We are at the forefront of electric mobility.
For more than 20 years, we have been working with Porsche hand in hand in championships to speed up innovation on the road. We are now supporting the German manufacturer in its transition towards fully-electric vehicles.
We see Porsche’s all-electric racing program as a perfect opportunity to accelerate the development and transfer of technological innovations, and especially our sustainable mobility-related innovation work, to future tyres for electric vehicles. The energy transition represents a real opportunity for growth, enabling it to express all its expertise and innovation potential.
To achieve this, we have developed specially designed tyres to meet the new requirements of electric mobility: autonomy, durability, resistance to battery weight… In this instance, Motorsport is an excellent innovation laboratory to develop new ranges of tyres.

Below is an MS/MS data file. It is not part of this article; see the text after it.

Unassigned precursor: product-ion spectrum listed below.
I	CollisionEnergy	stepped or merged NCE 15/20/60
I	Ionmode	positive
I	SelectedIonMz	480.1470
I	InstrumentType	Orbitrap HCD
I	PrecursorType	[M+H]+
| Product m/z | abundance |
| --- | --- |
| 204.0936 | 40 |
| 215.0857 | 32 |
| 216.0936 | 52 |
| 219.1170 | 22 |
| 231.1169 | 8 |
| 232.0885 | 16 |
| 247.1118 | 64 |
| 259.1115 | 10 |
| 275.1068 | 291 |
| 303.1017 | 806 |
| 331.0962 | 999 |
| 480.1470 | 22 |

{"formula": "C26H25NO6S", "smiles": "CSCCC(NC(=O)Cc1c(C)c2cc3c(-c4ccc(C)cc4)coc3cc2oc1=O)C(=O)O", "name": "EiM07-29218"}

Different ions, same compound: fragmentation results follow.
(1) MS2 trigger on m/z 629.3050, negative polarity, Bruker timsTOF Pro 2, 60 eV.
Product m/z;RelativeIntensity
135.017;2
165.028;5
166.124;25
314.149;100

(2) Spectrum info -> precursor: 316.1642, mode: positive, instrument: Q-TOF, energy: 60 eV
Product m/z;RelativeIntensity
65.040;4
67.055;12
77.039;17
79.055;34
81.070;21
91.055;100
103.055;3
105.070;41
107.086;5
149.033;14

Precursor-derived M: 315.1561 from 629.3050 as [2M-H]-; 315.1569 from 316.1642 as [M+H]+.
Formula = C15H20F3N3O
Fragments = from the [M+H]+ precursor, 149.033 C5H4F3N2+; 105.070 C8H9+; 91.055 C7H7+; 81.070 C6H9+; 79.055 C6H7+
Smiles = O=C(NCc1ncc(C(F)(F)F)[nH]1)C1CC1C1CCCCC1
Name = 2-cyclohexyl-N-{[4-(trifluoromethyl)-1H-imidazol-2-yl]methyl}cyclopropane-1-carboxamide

And we go even further on the racing track by equipping the Porsche’s new full-electric GT4 e-Performance. This prototype, with variable power and all-wheel drive, is designed for a wide variety of racing formats like Sprint races on a circuit, hill climbs on mountain roads, drift races in the snow. To master the 1,000hp of the racing car, we equipped it with revolutionary high-performance 18-inches racing tyres which include 63% sustainable materials(1).
Not only do these tyres incorporate natural rubber and recycled carbon black recovered from end-of-life tyres, but they also contain orange and lemon peel, pine resin, sunflower oil and recycled scrap steel. In compliance with the firm’s Michelin in Motion strategic plan, all Michelin tyres will be made exclusively from sustainable materials by 2050.
(1) Michelin considers sustainable materials to be either recycled materials or bio-sourced materials renewable on the timescale of a human life, and which do not compete with the food sector. Michelin does not consider natural materials which are non-renewable on the timescale of a human life to be sustainable - such as oil. As such, some materials, although of natural mineral origin, such as silica, are not taken into account in the Michelin definition of a “sustainable material”.